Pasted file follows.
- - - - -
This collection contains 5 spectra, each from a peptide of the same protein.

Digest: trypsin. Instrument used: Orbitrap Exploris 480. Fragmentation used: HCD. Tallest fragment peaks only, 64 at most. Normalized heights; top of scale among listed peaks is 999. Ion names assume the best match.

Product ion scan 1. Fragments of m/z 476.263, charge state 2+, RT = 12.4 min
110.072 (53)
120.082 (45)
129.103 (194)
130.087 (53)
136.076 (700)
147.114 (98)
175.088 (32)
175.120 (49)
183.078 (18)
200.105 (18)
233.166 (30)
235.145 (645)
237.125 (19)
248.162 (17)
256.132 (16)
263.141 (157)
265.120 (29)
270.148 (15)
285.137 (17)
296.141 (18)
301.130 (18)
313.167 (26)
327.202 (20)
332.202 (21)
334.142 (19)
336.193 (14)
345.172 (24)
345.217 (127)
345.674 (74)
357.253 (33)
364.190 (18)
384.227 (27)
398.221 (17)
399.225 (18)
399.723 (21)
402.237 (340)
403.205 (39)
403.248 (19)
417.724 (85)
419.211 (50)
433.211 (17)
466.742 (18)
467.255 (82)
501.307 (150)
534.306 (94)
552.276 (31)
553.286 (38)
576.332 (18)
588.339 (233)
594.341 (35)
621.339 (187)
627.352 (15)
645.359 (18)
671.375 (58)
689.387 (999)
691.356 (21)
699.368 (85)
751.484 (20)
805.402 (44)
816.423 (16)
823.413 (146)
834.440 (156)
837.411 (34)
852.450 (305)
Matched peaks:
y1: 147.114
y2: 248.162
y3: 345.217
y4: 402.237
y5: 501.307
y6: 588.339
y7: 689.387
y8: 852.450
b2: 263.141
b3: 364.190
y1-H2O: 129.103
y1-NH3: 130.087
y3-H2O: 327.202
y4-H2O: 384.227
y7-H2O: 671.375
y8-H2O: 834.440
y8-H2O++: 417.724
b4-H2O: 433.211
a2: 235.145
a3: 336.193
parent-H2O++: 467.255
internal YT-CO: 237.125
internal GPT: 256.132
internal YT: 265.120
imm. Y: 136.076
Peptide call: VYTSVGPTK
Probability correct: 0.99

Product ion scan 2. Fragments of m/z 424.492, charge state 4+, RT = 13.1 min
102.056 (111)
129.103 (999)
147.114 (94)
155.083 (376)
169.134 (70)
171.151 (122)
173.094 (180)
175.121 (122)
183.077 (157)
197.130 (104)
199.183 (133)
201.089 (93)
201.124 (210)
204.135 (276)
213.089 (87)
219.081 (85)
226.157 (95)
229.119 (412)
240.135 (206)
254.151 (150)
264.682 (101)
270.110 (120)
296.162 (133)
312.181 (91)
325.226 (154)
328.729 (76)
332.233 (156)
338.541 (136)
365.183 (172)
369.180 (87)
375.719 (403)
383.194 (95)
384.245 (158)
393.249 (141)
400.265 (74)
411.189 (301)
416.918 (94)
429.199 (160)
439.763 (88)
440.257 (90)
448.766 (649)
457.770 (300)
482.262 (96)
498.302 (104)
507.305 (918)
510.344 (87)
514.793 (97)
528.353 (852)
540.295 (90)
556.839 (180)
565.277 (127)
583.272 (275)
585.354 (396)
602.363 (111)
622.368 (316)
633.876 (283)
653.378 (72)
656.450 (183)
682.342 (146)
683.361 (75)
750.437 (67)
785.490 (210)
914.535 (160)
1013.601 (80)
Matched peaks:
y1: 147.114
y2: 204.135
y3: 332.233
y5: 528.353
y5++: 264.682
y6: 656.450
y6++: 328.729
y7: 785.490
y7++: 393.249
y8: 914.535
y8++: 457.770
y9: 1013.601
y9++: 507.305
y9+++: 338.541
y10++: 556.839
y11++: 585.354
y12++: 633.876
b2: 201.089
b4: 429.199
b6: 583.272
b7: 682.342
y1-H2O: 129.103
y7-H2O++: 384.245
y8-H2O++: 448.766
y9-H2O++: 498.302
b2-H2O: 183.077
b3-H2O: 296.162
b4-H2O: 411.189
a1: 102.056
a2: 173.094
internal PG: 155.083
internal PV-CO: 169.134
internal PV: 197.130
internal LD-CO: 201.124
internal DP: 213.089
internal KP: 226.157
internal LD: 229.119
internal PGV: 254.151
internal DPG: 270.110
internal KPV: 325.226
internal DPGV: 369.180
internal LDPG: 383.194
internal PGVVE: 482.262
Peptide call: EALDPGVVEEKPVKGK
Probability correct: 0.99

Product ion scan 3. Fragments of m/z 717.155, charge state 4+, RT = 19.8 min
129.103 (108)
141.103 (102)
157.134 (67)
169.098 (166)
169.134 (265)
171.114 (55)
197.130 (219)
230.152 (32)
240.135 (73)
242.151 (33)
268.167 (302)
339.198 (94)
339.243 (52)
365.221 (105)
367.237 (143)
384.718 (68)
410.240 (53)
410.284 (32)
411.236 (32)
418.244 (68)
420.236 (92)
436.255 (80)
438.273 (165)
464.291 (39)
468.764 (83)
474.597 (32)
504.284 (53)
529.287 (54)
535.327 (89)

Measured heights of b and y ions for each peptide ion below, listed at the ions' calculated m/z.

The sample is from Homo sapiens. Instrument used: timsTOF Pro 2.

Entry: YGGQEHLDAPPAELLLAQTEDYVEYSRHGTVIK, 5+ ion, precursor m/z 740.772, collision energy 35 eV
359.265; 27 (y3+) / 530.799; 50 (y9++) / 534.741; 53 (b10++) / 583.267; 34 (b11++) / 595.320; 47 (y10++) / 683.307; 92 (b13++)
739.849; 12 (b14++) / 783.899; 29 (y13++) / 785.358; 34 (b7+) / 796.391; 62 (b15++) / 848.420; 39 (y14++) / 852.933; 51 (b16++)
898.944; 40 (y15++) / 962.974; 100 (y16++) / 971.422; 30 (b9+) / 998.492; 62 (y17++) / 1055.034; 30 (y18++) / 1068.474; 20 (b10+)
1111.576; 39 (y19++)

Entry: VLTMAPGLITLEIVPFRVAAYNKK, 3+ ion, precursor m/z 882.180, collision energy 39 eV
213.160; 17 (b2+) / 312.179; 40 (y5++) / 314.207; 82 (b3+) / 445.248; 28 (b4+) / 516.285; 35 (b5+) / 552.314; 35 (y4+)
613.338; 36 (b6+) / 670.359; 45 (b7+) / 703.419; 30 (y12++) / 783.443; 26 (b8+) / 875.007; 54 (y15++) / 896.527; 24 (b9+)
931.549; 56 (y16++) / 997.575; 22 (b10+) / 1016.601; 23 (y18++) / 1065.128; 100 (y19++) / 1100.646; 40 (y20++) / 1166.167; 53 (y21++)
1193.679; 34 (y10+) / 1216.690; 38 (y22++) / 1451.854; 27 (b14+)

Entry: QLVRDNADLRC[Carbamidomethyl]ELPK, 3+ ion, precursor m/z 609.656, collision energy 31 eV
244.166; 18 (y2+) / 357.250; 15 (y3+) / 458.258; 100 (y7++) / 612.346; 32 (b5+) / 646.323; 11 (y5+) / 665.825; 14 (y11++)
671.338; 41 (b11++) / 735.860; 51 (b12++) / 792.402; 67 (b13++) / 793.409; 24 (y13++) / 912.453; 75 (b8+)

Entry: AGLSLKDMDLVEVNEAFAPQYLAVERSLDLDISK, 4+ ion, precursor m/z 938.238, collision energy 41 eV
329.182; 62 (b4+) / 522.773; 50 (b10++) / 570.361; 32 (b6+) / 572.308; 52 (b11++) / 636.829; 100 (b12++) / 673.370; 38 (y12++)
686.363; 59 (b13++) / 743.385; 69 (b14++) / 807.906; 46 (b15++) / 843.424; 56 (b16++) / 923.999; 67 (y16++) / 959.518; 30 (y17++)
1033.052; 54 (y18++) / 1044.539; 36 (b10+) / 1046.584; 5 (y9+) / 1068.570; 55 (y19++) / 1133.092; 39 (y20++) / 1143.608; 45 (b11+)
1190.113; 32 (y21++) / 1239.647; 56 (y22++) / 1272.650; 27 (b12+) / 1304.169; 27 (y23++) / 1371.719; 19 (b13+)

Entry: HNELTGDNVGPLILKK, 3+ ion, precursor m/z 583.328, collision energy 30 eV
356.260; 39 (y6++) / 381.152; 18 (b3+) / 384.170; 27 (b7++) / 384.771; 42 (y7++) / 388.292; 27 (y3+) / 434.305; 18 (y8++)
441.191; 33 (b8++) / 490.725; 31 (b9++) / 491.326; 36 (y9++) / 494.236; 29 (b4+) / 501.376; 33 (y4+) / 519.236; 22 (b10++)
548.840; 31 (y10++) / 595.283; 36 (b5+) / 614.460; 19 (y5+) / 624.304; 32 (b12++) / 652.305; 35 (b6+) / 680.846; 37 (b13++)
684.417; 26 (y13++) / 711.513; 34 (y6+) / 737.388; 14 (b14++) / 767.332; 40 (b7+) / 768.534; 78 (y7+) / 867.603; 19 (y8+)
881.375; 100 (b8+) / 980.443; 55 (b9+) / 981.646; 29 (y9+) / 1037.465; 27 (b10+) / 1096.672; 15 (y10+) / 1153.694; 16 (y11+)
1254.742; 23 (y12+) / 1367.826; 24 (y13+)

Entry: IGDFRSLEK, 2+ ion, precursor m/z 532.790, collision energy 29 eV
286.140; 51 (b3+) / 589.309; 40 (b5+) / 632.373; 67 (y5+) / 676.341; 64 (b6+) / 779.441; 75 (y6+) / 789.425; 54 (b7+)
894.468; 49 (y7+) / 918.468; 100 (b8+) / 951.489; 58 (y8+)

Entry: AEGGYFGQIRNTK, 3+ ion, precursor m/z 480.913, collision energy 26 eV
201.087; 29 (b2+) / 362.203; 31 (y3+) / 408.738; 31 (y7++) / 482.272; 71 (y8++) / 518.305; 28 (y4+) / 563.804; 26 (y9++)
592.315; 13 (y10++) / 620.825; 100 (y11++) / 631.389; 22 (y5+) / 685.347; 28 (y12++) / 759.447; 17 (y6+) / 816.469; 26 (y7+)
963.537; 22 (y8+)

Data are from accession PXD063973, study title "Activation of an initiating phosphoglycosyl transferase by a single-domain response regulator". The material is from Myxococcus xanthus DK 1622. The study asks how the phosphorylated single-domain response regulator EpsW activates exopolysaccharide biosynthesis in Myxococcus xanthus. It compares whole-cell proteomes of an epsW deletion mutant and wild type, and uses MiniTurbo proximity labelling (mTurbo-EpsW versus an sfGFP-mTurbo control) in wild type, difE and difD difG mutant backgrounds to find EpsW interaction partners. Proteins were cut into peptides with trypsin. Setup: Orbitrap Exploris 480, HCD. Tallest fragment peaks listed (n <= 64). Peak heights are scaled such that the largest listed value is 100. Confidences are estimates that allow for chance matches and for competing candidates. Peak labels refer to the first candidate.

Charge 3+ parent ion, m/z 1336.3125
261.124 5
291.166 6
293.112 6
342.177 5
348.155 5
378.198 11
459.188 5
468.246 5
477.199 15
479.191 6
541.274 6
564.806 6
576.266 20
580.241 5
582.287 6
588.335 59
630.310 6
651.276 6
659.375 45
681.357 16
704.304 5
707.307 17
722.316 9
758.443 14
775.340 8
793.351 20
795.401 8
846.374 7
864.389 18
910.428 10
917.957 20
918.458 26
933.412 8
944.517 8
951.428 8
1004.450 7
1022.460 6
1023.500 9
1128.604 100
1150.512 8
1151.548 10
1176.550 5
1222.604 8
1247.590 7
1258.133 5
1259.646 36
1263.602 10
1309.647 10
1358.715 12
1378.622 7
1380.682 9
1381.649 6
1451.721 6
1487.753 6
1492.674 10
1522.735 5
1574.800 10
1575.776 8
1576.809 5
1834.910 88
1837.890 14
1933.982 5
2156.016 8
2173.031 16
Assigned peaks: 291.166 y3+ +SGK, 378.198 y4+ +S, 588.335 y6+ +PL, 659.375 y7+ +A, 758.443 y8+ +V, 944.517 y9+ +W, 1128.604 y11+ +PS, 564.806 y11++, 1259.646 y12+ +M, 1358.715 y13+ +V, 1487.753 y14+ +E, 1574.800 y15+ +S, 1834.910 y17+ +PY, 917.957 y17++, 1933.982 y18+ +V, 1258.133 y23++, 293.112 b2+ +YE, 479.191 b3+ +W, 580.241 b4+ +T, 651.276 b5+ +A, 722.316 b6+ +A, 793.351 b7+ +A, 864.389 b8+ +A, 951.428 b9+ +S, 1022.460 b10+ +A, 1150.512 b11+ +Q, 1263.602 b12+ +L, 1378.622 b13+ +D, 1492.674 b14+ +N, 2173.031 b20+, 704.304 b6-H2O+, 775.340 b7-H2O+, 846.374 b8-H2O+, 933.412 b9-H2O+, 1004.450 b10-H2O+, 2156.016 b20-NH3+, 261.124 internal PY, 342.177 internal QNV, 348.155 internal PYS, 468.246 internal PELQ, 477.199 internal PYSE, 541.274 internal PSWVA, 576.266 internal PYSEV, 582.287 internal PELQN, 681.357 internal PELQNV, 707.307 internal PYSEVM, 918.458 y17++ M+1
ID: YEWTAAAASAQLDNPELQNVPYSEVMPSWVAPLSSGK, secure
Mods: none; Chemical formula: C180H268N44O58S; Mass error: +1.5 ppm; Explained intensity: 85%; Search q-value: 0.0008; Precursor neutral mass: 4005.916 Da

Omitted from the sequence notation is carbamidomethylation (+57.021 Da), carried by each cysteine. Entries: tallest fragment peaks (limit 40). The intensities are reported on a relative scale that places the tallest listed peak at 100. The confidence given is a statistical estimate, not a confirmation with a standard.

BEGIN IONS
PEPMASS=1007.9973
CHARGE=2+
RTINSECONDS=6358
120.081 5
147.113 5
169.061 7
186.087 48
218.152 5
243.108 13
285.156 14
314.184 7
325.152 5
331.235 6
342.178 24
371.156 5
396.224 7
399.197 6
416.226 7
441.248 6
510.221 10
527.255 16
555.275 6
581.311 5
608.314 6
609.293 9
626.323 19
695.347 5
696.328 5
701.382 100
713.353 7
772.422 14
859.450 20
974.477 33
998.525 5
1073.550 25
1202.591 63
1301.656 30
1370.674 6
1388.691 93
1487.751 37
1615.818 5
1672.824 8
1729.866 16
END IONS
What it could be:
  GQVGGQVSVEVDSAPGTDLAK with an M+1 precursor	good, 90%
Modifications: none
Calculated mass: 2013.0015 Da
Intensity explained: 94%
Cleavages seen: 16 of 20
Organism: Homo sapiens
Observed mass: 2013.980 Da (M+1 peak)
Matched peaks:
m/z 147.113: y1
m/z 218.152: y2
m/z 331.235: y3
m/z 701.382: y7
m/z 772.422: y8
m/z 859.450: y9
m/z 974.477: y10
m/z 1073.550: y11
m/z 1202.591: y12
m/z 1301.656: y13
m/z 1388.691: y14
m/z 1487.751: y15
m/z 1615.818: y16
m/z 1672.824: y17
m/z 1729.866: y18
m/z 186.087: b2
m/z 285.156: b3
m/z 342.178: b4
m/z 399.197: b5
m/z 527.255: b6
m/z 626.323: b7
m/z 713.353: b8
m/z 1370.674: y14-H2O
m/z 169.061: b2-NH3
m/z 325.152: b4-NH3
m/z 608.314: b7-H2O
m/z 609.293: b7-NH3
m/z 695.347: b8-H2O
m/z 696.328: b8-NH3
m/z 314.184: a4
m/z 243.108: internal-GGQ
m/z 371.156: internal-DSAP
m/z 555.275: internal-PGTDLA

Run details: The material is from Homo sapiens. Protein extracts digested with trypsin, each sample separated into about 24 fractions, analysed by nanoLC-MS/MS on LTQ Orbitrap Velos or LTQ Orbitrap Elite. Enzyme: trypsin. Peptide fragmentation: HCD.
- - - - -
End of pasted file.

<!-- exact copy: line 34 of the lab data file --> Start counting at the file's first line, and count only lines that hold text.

364.190 (18)